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Saturday, June 20, 2015

Mind Mapping: Picture What You Preach

Imagine if you could actually see your sermon as a complete picture on a single page instead of as a 7-10 page document full of so many words you could never internalize them before or recall them during the preaching event. The way forward is called mind mapping.

Basic mind mapping has been around for centuries and has progressed into some advanced forms. But the primary premise is still the same. Transforming conceptual words into a concrete visual picture, or map, can aid in communication, learning, and recall. Mind mapping is not only a great way to take notes, cram for a test, and simplify complex concepts, it has the potential to significantly enhance our preaching.


There are many ways to utilize mind mapping. Some communicators will draw an actual map that employs the journey metaphor. Their map will contain a starting point and a destination, with landmarks, streets, and turns in between. I prefer another metaphor for mapping the sermon. The mind mapped tree works well for me.

Here’s how it works. After you have finished developing your detailed sermon outline or manuscript, draw a tree trunk on a piece of paper. Write the sermon focus or, if you prefer, the big idea or main point in the center of the trunk. Now, draw several branches out from the top of the trunk, moving left to right. These branches represent the flow for a narrative plot-based sermon (setting, problem, climax, resolution, response) or for a linear point-based sermon with various “moves.” On each branch you will write a short phrase that best describes how that branch reveals and/or reinforces the focus of the tree trunk. The phrase should be as imagistic as possible. You will probably not want to have more than 5-7 branches sprouting off of the trunk.

Next, draw no more than 3-4 small twigs off of each branch. On each of these twigs write a word that helps you recall what you will say about that branch. Try to come up with picturesque words for your twigs. Avoid esoteric language. The words of your twigs and branches should be more concrete than conceptual, which is why “image” is written on each twig.

When you develop a mind map, your 10 page 4000 word sermon becomes a 1 page picture consisting of approximately 20-30 words. Writing a sermon manuscript is a good practice, but the mind map allows you to boil down your multi-page document to a one page picture. A mind map not only helps the preacher with recall during delivery but can also foster sermons that are more clear and creative in development. The preacher can quickly see whether or not a branch or twig really fits with the focus of the sermonic tree and prune as necessary. Additionally, with the visual aid of a mind map the preacher can more easily discern if and where another branch or twig is needed to firmly root the sermonic tree in the lives of listeners.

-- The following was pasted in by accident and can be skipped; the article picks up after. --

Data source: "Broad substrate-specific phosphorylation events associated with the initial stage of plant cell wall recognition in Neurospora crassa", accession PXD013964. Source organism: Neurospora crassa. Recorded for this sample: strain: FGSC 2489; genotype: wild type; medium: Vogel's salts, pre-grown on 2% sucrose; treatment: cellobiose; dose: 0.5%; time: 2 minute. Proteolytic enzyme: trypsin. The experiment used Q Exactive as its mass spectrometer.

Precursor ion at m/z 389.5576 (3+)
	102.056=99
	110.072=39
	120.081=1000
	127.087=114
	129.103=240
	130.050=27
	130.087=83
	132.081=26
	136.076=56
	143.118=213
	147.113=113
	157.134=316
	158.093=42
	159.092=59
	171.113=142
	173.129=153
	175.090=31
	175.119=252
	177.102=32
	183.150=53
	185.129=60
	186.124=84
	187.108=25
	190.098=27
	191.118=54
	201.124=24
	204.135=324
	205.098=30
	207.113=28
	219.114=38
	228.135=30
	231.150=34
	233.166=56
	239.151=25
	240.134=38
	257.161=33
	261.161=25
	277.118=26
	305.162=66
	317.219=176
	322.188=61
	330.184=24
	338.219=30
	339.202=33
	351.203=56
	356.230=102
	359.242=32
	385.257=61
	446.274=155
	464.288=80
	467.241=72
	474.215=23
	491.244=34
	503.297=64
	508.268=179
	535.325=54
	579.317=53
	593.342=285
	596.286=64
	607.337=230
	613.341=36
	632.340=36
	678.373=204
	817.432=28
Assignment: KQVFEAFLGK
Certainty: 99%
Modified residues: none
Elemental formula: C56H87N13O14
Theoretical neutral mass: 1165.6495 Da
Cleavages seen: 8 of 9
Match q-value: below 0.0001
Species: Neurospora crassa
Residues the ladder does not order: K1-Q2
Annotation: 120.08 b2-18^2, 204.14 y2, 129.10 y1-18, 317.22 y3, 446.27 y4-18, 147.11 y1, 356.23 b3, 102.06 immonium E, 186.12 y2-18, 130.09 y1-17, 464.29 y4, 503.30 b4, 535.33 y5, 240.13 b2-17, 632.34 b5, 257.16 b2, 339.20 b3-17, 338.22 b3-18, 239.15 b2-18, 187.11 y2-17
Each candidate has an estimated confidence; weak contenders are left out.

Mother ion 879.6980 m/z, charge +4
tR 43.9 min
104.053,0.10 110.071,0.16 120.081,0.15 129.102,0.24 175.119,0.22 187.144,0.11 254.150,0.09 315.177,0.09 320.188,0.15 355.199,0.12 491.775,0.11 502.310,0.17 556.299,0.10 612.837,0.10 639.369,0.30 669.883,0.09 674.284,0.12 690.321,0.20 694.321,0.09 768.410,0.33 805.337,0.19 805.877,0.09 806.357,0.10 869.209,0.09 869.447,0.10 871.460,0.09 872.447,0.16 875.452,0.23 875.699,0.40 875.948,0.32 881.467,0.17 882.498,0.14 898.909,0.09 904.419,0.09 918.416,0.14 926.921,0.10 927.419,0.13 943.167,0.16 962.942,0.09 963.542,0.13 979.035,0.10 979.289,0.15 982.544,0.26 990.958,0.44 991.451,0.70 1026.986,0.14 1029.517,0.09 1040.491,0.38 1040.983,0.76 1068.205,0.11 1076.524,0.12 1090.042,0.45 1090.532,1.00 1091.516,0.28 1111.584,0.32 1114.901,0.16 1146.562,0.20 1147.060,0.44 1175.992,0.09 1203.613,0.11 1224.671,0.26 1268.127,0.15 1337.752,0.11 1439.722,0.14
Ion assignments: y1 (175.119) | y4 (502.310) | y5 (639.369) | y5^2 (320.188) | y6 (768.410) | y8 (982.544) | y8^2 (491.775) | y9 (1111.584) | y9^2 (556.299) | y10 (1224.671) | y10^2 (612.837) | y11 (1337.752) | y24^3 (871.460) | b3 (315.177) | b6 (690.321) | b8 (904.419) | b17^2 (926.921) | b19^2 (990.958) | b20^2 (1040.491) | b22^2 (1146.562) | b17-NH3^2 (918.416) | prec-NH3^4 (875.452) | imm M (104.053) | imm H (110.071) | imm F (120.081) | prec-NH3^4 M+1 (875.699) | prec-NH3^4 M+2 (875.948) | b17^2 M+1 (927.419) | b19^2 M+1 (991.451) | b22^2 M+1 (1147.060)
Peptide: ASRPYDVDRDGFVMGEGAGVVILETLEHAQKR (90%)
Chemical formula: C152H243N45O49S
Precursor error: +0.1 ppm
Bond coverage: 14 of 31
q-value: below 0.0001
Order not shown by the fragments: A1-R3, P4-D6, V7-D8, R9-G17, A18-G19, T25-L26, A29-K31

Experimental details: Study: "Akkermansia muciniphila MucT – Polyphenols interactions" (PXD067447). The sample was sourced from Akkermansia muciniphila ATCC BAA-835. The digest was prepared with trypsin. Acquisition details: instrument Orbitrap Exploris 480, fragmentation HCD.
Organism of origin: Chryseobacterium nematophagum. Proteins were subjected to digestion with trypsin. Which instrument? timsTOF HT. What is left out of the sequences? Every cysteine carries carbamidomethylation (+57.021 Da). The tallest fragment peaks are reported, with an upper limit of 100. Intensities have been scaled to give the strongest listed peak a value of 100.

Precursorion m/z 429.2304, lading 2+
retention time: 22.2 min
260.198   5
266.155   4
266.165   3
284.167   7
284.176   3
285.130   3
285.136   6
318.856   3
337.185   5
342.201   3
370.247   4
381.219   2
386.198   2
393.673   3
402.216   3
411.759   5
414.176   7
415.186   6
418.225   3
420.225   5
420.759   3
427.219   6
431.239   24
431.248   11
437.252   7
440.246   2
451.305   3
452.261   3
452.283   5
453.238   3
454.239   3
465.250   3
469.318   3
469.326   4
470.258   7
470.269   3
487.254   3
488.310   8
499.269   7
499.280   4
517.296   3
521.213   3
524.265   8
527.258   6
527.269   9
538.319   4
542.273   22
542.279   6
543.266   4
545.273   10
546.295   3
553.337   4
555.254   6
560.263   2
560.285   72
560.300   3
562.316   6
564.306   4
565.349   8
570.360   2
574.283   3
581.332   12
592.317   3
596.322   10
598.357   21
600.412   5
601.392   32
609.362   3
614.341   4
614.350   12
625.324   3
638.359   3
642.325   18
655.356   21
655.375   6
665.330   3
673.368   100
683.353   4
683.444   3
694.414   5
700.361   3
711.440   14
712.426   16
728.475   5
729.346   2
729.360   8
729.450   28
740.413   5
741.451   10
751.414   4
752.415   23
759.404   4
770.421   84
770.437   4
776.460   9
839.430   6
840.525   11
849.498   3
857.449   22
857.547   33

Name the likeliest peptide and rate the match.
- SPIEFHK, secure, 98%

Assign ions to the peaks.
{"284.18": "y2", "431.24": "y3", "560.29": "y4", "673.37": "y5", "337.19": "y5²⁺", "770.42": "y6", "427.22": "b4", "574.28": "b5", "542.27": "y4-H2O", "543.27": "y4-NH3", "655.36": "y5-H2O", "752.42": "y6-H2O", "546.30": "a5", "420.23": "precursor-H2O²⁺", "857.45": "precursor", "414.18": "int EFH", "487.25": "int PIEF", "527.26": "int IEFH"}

Once you have all the branches and twigs drawn up, prayerfully consider the best ordering of the branches for the sermon. Since we are clock-conscious, left to right readers, it makes sense to order the branches from left to right on the tree. When placing the twigs on each branch, you will likely want to order them the same way. Take your time placing the branches and twigs on the tree. They should be placed to facilitate sermon clarity for listeners and sermon recall for the preacher.


If you want to make the mind map even more memorable, there is a way. Look at the words you have mapped on the branches and twigs. Try replacing the imagistic words with actual images you draw. If your artistic ability is limited, cut and paste pictures from the internet or magazines. If your entire sermon is conceived as images that create one primary picture on a single page, you cannot help but remember and preach the sermon with power and precision. 


A mind map enables the sermon to become memorable, manageable, and malleable. What I mean by malleable is “adaptable.” If the service is going long because the guy doing announcements or the worship leader got a little too long-winded, you can simply cut one branch or several twigs in your mind or on the one piece of paper you bring to the platform with you. Perhaps you are the guest speaker at a conference and the organizer tells you the worship leader got sick, which means you now have 40 instead of 20 minutes to preach your sermon. Find a prayer closet and simply invite God to reveal a few more branches and twigs that may reinforce the focus of the tree. 


Mind mapping requires practice before proficiency is achieved. Stick with it for a few months before you decide it may not be for you. In the beginning, you will likely want to mind map from a manuscript. But be prepared to not use everything in the manuscript, since some ideas may seem superfluous to the mind mapped tree. Have fun. Be creative. Enjoy the freedom that can result from mapping your manuscript into a picture. Maybe a picture is worth, not a thousand words, but four thousand! 


            1. Try mind mapping from the sermon manuscript or outline for your next preaching opportunity. Use the tree metaphor and include no more than a three-word phrase for each branch and one word for every twig.

2. Now, try to further develop the mind map by replacing the words on the tree with images you draw or find on the internet or in magazines.

3. Spend some time prayerfully viewing and internalizing your tree. If the focus of your sermonic tree trunk is clear and compelling, if the branches reinforce the trunk, and if the twigs reinforce the branches, your sermon will powerfully connect with listeners. Prune as needed.

Friday, June 12, 2015

How to Bake a Good Sermon

Preachers need a bulls eye. What target are we trying to hit with the sermon? I offer a response to this question in an article I wrote recently for Christianity Today's Preaching Today. Here it is: